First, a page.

Capsize practice

Sail_caledonia_2011_360_by_john_macpherson

I've known for long time I ought to practice capsizing, but I've never quite got around to it. On Sail Caledonia, the evening at Loch Oich is scheduled for capsize practice. After initial reluctance, in view of the cold weather, I decided it was too good an opportunity to miss and climbed into my drysuit.

 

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The only other boat to go for it was Elsie, a Caledonian Yawl, seen here bailing out.

 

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Over we go. I capsized by sailing a beam reach, pulling the boom into the centre line and moving myself to the leeward gunwale.

 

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With bouyancy tanks fore and aft, and forming the side benches, the Walkabout floats high.

 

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Floating high, and the wind on her hull, she's turned turtle.

 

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The bungie which holds the daggerboard down did its job even while inverted. It was easy enough to grab the board, and pull Scratch back onto her side.

 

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Keep pulling. I can't remember if I actually had to climb onto the board, but she certainly came up very easily.

 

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And up she came. I was easily able to boost myself over the gunwale without needing a strop for my foot.

 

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Once aboard I discovered the water came to just below the seat tops, and – at least in these calm conditions – she was stable enough for me to stand up to bail her out.

Martin Balcombe, chair of Sail Caledonia, and an experienced dinghy cruiser and sailing instructor, was very impressed with Scratch's performance in the capsize practice, a testament to John Welsford's excellent design.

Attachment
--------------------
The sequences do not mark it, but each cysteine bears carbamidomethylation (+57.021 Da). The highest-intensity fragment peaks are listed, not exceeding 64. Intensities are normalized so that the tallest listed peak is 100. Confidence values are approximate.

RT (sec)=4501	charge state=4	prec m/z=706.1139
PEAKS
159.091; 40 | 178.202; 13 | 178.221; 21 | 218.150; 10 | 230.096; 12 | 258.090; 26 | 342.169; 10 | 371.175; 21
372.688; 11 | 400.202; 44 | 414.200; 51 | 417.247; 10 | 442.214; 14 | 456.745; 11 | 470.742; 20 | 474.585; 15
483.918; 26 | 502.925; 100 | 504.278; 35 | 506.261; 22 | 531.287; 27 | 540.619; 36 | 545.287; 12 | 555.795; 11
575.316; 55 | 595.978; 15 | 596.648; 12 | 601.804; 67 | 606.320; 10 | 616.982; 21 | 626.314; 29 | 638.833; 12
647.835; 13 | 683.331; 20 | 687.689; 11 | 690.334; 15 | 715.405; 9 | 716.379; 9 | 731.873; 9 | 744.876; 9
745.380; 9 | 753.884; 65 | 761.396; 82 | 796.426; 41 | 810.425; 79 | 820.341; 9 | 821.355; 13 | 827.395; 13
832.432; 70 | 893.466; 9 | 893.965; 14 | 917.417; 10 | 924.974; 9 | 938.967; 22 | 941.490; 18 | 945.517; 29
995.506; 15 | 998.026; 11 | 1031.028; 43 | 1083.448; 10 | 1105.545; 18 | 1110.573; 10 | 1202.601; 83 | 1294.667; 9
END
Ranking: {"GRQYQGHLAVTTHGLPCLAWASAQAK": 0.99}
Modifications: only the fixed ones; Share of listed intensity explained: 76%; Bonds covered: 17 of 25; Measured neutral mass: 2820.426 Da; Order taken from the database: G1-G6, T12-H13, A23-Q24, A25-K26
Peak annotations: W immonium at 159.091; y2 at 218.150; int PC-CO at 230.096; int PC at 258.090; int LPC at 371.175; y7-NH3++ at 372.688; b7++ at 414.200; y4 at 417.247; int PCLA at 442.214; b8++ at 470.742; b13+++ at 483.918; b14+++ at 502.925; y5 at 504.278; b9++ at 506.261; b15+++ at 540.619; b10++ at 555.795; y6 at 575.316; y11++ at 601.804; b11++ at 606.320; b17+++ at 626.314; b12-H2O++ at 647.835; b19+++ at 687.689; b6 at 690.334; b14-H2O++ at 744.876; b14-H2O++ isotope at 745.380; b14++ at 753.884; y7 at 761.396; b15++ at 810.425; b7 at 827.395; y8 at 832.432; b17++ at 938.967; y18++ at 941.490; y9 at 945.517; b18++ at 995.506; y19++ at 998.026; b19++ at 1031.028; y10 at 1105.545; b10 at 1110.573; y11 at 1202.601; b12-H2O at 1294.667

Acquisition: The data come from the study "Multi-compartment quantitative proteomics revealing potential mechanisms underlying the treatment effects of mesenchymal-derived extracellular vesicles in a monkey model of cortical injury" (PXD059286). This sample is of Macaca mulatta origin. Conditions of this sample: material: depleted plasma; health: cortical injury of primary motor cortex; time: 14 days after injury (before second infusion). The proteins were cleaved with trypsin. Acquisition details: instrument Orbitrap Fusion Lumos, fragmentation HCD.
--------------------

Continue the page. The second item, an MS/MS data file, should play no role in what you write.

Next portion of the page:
A couple of days later I capsized for real (at the bottom of this post) and was grateful I'd taken this opportunity.

 

Lessons learned – and stuff to think about:

  1. Capsize practice is important. If you haven't already done it, do it!
  2. Keep everything secure so it can't float away. For the practice I'd taken all my kit out. I had already been securing it all with lanyards, but the test reinforced the importance of this.
  3. When I capsized for real, I didn't have the daggerboard down – but I knew I'd need it so it was the first thing I grabbed to prevent it floating away. Not sure I'd want to tie it in with a lanyard though. Anyway, I'm almost sure I'm going to change to a swinging off–centreboard over the winter.
  4. My anchor lives in chocks under the foredeck and is held in place with bungie. It was fine in the test, but did shift in the real capsize test, although it didn't actually come loose. I think I'll replace the bungie with lashings.
  5. Capsizing for real, there was a lot of stuff floating around attached with light lanyards, including the oars. There's a real risk of getting tangled in the lines. I plan to keep lanyards as short as possible to minimise the risk.

All images © John Macpherson)

 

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About Osbert Lancaster

Creating ripples to foster sustainability. Seeking solace & clarity on the sea by sail & oar.

3 comments

  1. Anonymous

    I’ve been thinking these past few warm water weeks that I’d like to try a capsize with the skiffs just to see what happens to the boats, to the crew, to the oars and the stuff we normally have rolling around our feet. I think the lagoon might be best so we can repeat it all afternoon. I can’t assume I’ll be able to get back into a boat by myself anymore, or that fellow crew know how to best heft each other over the gunwales, and I think that for various reasons many folk will find it hard to manage at first. Perhaps we should try it first with the (soon to be) coaches, after the regatta.How long did it take you to bail out Scratch, btw?

  2. Anonymous

    I’ve been discussing this with Andres. Might do it at the regatta so all clubs can profit from doing and/or watching.

  3. Anonymous

    Now that would be something nicely dramatic for onlookers!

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